January 5, 2010 | 27
In case anyone needs a reminder to stick to that New Year’s resolution to slim down or kick the cigarette habit, researchers have confirmed that obesity and smoking are still the country’s leading contributors to preventable deaths and illnesses. In fact, the new findings, from a 16-year survey of more than 3.5 million adults, reveal that being overweight has taken the lead as contributing the most to preventable poor health in the U.S.
The results, tabulated from the U.S. Centers for Disease Control’s (CDC) Behavioral Risk Factor Surveillance System and published online Tuesday ahead of print in the February issue of American Journal of Preventive Medicine, document what public health officials have long predicted, that with the country’s expanding waistlines, widespread health consequences have become increasingly common.
"The total health burden of obesity surpassed the total health impact of smoking," concluded the authors, who are based at the Department of Biostatistics at the Mailman School of Public Health and School of Nursing at Columbia University in New York City and the Department of Community Health and Social Medicine at the Sophie Davis School of Biomedical Education at The City College of New York. They ascribe this shift in large part to the drop in the number of U.S. adults who smoke (from 22.7 percent in 1993 to 18.5 percent in 2008) and the increase in the proportion of people who are obese (from 14.5 percent to 26.7 percent).
When the survey started, in 1993, smoking was by far the leading cause of preventable death and disease. But by the study’s conclusion, in 2008, obesity had tipped the scales—increasing in prevalence by 85 percent—to become the primary cause of preventable illnesses and poor health-related quality of life. Smoking, however, still causes more cumulative years to be lost due to premature death. A CDC-sponsored study, published last April in PLoS Medicine, found that as of 2005 smoking was the most frequent killer (causing about one in five deaths), with high blood pressure following up close behind (causing one in six deaths). Obesity came in third at that point, being responsible for almost a quarter of a million deaths—or one in 10.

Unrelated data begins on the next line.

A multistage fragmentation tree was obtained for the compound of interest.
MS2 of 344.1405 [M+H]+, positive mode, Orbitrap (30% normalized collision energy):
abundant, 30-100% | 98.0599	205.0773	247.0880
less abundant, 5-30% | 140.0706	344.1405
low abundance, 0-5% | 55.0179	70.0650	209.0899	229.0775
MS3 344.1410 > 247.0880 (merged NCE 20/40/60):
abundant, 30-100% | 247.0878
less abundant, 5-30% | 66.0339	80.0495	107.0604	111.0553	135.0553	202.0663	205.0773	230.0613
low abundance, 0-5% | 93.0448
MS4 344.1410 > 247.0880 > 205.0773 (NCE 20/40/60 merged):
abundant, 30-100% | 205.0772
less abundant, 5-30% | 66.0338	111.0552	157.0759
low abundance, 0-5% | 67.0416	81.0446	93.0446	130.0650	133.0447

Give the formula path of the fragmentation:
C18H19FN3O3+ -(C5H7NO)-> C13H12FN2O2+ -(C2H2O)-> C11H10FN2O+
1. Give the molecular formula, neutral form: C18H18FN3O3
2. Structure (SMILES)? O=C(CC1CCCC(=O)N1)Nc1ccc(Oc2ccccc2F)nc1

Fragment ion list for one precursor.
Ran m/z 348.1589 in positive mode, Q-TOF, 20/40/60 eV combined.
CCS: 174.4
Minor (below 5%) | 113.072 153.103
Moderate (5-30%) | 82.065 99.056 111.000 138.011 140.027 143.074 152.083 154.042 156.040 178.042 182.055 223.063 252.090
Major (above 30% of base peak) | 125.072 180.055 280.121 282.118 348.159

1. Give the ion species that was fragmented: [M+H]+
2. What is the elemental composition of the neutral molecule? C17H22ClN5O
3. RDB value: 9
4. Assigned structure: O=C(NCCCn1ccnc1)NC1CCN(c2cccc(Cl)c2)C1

And although total life expectancy in the U.S. rose by about 3.5 percent between 1993 and 2008, the authors caution that morbidity and mortality from obesity eventually "may result in a decline in future life expectancy." By analyzing the data in terms of health-related quality of life, the researchers found that this metric is already on the decline (it dropped about 2.2 percent during the study period). Obesity alone contributed to a 127 percent drop in a measurement of quality-adjusted life years over the course of the study, the authors report.
The large dataset was based on telephone surveys of 3,590,540 individuals who reported their recent physical and mental health levels, so no direct medical examination or follow-up took place. (The survey information was matched with the National Death Index to collect mortality figures.) The authors note that, if anything, "these calculations would likely undervalue the total health impact of smoking and obesity." And reporting bias might also have played a role in understating the numbers: "Data shows that participants tend to under-report both smoking and weight and, therefore, the burden of disease due to both smoking and obesity might actually be higher."
Image courtesy of iStockphoto/RBFried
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